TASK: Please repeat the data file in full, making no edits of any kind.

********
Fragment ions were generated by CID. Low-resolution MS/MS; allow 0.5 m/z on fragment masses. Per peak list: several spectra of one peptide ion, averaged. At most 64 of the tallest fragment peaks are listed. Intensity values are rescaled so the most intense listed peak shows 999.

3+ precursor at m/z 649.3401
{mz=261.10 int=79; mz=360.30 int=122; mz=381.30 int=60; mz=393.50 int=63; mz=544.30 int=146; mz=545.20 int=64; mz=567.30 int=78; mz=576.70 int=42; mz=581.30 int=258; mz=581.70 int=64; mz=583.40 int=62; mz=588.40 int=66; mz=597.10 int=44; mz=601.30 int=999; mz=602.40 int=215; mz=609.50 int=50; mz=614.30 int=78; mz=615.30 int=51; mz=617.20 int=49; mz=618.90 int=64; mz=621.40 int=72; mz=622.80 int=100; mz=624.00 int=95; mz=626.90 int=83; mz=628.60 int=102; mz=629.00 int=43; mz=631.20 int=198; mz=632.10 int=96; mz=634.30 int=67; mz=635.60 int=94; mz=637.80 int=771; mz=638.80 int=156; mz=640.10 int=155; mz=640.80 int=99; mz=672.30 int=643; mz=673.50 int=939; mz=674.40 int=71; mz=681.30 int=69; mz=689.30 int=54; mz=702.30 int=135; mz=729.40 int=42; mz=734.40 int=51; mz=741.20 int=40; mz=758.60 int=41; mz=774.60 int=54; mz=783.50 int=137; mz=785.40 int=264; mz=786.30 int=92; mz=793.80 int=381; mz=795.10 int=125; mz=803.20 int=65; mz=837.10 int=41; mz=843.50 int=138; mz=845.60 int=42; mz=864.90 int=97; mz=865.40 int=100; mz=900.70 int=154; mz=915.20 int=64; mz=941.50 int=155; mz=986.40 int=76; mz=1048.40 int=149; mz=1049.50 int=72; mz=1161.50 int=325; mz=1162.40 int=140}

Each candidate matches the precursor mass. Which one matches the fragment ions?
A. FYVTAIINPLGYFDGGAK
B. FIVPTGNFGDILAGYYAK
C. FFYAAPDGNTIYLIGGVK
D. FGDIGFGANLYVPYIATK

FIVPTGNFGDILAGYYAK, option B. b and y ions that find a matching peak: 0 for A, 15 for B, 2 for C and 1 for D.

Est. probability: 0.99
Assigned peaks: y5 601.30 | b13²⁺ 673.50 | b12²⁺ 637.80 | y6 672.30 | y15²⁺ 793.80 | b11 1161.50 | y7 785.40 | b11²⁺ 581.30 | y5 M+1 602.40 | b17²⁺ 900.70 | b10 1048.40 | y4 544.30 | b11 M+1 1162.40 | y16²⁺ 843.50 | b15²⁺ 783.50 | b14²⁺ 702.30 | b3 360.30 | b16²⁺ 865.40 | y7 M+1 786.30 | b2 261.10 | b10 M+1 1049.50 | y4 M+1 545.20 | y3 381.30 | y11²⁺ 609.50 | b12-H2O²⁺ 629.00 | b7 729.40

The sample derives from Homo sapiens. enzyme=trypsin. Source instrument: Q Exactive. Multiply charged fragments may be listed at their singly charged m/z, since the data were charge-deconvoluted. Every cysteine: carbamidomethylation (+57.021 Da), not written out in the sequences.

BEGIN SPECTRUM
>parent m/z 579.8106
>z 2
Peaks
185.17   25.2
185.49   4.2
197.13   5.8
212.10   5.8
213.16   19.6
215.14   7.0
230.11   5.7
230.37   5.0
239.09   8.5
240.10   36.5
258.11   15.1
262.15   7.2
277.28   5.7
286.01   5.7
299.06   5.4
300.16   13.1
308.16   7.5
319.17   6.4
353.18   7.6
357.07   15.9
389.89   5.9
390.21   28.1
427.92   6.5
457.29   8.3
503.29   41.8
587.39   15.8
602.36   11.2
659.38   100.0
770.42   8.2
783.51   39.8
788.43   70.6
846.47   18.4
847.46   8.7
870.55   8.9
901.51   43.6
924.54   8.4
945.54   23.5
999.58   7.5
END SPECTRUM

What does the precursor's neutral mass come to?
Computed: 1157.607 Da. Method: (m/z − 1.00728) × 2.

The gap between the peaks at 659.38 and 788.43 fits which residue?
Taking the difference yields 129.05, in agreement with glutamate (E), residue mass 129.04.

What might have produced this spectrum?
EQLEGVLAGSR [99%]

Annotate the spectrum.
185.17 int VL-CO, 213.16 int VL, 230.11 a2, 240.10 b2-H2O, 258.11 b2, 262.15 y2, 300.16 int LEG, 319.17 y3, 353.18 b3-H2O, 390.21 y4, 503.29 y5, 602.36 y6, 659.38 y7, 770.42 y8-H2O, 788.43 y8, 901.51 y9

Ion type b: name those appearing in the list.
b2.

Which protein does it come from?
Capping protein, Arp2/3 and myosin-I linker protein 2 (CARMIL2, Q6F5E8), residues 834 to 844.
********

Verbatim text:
Fragment ions were generated by CID. Low-resolution MS/MS; allow 0.5 m/z on fragment masses. Per peak list: several spectra of one peptide ion, averaged. At most 64 of the tallest fragment peaks are listed. Intensity values are rescaled so the most intense listed peak shows 999.

3+ precursor at m/z 649.3401
{mz=261.10 int=79; mz=360.30 int=122; mz=381.30 int=60; mz=393.50 int=63; mz=544.30 int=146; mz=545.20 int=64; mz=567.30 int=78; mz=576.70 int=42; mz=581.30 int=258; mz=581.70 int=64; mz=583.40 int=62; mz=588.40 int=66; mz=597.10 int=44; mz=601.30 int=999; mz=602.40 int=215; mz=609.50 int=50; mz=614.30 int=78; mz=615.30 int=51; mz=617.20 int=49; mz=618.90 int=64; mz=621.40 int=72; mz=622.80 int=100; mz=624.00 int=95; mz=626.90 int=83; mz=628.60 int=102; mz=629.00 int=43; mz=631.20 int=198; mz=632.10 int=96; mz=634.30 int=67; mz=635.60 int=94; mz=637.80 int=771; mz=638.80 int=156; mz=640.10 int=155; mz=640.80 int=99; mz=672.30 int=643; mz=673.50 int=939; mz=674.40 int=71; mz=681.30 int=69; mz=689.30 int=54; mz=702.30 int=135; mz=729.40 int=42; mz=734.40 int=51; mz=741.20 int=40; mz=758.60 int=41; mz=774.60 int=54; mz=783.50 int=137; mz=785.40 int=264; mz=786.30 int=92; mz=793.80 int=381; mz=795.10 int=125; mz=803.20 int=65; mz=837.10 int=41; mz=843.50 int=138; mz=845.60 int=42; mz=864.90 int=97; mz=865.40 int=100; mz=900.70 int=154; mz=915.20 int=64; mz=941.50 int=155; mz=986.40 int=76; mz=1048.40 int=149; mz=1049.50 int=72; mz=1161.50 int=325; mz=1162.40 int=140}

Each candidate matches the precursor mass. Which one matches the fragment ions?
A. FYVTAIINPLGYFDGGAK
B. FIVPTGNFGDILAGYYAK
C. FFYAAPDGNTIYLIGGVK
D. FGDIGFGANLYVPYIATK

FIVPTGNFGDILAGYYAK, option B. b and y ions that find a matching peak: 0 for A, 15 for B, 2 for C and 1 for D.

Est. probability: 0.99
Assigned peaks: y5 601.30 | b13²⁺ 673.50 | b12²⁺ 637.80 | y6 672.30 | y15²⁺ 793.80 | b11 1161.50 | y7 785.40 | b11²⁺ 581.30 | y5 M+1 602.40 | b17²⁺ 900.70 | b10 1048.40 | y4 544.30 | b11 M+1 1162.40 | y16²⁺ 843.50 | b15²⁺ 783.50 | b14²⁺ 702.30 | b3 360.30 | b16²⁺ 865.40 | y7 M+1 786.30 | b2 261.10 | b10 M+1 1049.50 | y4 M+1 545.20 | y3 381.30 | y11²⁺ 609.50 | b12-H2O²⁺ 629.00 | b7 729.40

The sample derives from Homo sapiens. enzyme=trypsin. Source instrument: Q Exactive. Multiply charged fragments may be listed at their singly charged m/z, since the data were charge-deconvoluted. Every cysteine: carbamidomethylation (+57.021 Da), not written out in the sequences.

BEGIN SPECTRUM
>parent m/z 579.8106
>z 2
Peaks
185.17   25.2
185.49   4.2
197.13   5.8
212.10   5.8
213.16   19.6
215.14   7.0
230.11   5.7
230.37   5.0
239.09   8.5
240.10   36.5
258.11   15.1
262.15   7.2
277.28   5.7
286.01   5.7
299.06   5.4
300.16   13.1
308.16   7.5
319.17   6.4
353.18   7.6
357.07   15.9
389.89   5.9
390.21   28.1
427.92   6.5
457.29   8.3
503.29   41.8
587.39   15.8
602.36   11.2
659.38   100.0
770.42   8.2
783.51   39.8
788.43   70.6
846.47   18.4
847.46   8.7
870.55   8.9
901.51   43.6
924.54   8.4
945.54   23.5
999.58   7.5
END SPECTRUM

What does the precursor's neutral mass come to?
Computed: 1157.607 Da. Method: (m/z − 1.00728) × 2.

The gap between the peaks at 659.38 and 788.43 fits which residue?
Taking the difference yields 129.05, in agreement with glutamate (E), residue mass 129.04.

What might have produced this spectrum?
EQLEGVLAGSR [99%]

Annotate the spectrum.
185.17 int VL-CO, 213.16 int VL, 230.11 a2, 240.10 b2-H2O, 258.11 b2, 262.15 y2, 300.16 int LEG, 319.17 y3, 353.18 b3-H2O, 390.21 y4, 503.29 y5, 602.36 y6, 659.38 y7, 770.42 y8-H2O, 788.43 y8, 901.51 y9

Ion type b: name those appearing in the list.
b2.

Which protein does it come from?
Capping protein, Arp2/3 and myosin-I linker protein 2 (CARMIL2, Q6F5E8), residues 834 to 844.